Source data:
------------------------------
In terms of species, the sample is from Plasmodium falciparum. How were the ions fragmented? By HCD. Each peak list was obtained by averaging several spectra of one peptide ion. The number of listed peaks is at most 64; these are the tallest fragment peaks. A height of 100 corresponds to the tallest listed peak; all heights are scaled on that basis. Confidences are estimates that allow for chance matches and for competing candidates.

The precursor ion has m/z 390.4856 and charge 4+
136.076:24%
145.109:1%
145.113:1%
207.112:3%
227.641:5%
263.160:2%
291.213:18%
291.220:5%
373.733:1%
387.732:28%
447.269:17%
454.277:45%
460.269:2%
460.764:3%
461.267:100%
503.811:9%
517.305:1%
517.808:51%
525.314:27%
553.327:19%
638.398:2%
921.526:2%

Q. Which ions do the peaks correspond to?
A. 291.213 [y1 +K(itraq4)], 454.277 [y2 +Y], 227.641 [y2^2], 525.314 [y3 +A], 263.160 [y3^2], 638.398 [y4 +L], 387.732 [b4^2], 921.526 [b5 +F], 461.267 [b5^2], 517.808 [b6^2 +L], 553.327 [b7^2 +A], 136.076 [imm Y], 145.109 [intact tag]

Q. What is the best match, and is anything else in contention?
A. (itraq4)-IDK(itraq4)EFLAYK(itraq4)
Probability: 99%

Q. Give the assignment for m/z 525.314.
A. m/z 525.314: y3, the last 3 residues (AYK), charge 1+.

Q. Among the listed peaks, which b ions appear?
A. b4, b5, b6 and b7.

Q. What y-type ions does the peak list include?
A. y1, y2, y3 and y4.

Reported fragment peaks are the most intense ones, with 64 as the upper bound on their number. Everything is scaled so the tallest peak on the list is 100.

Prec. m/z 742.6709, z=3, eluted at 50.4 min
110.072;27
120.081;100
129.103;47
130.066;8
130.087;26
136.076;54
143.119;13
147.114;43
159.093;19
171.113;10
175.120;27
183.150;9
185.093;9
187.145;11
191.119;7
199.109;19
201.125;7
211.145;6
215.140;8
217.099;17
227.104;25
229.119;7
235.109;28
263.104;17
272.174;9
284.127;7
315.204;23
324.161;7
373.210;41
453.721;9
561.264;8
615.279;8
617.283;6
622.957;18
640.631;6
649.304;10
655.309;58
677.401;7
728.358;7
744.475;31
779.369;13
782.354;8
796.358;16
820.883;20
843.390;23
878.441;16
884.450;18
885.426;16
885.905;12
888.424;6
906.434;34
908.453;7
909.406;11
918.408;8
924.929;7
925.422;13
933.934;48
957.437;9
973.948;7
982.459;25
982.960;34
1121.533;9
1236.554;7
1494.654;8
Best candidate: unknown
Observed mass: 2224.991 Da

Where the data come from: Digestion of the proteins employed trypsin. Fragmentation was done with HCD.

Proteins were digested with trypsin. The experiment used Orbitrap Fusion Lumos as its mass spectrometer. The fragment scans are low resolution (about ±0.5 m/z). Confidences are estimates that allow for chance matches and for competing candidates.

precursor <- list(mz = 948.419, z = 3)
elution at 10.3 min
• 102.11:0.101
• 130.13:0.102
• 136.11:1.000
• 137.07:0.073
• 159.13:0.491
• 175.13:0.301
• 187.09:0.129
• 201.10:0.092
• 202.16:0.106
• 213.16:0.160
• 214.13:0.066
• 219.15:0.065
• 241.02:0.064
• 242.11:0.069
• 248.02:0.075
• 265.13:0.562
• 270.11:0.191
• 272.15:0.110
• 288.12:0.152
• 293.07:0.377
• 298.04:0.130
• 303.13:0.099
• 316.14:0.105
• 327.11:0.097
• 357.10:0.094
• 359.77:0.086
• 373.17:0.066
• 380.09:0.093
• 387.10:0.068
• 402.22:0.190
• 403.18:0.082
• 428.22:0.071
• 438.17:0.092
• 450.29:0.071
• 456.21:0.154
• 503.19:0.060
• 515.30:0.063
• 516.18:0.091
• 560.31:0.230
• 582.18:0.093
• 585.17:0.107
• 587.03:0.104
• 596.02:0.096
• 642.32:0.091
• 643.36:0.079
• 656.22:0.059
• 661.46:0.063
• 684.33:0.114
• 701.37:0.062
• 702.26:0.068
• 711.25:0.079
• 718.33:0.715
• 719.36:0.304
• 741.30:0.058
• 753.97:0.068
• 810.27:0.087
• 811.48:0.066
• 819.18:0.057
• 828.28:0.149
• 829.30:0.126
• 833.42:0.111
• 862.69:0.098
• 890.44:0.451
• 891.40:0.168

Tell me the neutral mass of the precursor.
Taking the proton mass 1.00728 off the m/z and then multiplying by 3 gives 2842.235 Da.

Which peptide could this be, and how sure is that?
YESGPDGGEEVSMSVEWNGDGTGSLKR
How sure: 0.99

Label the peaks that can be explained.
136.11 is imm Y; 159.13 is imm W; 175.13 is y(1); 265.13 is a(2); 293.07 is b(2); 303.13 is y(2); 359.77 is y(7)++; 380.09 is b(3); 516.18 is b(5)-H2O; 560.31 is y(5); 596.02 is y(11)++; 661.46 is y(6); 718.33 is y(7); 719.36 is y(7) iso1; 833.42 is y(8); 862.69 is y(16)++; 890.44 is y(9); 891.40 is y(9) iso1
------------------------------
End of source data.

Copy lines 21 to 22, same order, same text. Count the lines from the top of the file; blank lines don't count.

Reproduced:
525.314:27%
553.327:19%